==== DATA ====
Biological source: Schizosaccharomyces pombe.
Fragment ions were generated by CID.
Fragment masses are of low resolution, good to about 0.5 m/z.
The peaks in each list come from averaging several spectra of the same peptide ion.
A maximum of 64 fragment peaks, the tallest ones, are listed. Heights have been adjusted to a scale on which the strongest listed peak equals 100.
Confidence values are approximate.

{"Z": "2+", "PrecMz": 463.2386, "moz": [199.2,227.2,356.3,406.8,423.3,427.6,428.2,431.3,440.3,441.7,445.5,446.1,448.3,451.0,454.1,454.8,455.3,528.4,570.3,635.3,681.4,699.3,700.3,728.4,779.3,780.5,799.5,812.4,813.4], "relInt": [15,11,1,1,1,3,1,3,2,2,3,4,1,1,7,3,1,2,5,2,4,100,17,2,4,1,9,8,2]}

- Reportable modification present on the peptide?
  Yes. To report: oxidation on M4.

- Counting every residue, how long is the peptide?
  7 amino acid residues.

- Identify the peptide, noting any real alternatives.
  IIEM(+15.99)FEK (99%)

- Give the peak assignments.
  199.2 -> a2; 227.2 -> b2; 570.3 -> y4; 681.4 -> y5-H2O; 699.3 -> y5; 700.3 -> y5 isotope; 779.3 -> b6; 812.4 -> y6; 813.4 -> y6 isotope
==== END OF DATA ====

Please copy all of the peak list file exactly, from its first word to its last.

Biological source: Schizosaccharomyces pombe.
Fragment ions were generated by CID.
Fragment masses are of low resolution, good to about 0.5 m/z.
The peaks in each list come from averaging several spectra of the same peptide ion.
A maximum of 64 fragment peaks, the tallest ones, are listed. Heights have been adjusted to a scale on which the strongest listed peak equals 100.
Confidence values are approximate.

{"Z": "2+", "PrecMz": 463.2386, "moz": [199.2,227.2,356.3,406.8,423.3,427.6,428.2,431.3,440.3,441.7,445.5,446.1,448.3,451.0,454.1,454.8,455.3,528.4,570.3,635.3,681.4,699.3,700.3,728.4,779.3,780.5,799.5,812.4,813.4], "relInt": [15,11,1,1,1,3,1,3,2,2,3,4,1,1,7,3,1,2,5,2,4,100,17,2,4,1,9,8,2]}

- Reportable modification present on the peptide?
  Yes. To report: oxidation on M4.

- Counting every residue, how long is the peptide?
  7 amino acid residues.

- Identify the peptide, noting any real alternatives.
  IIEM(+15.99)FEK (99%)

- Give the peak assignments.
  199.2 -> a2; 227.2 -> b2; 570.3 -> y4; 681.4 -> y5-H2O; 699.3 -> y5; 700.3 -> y5 isotope; 779.3 -> b6; 812.4 -> y6; 813.4 -> y6 isotope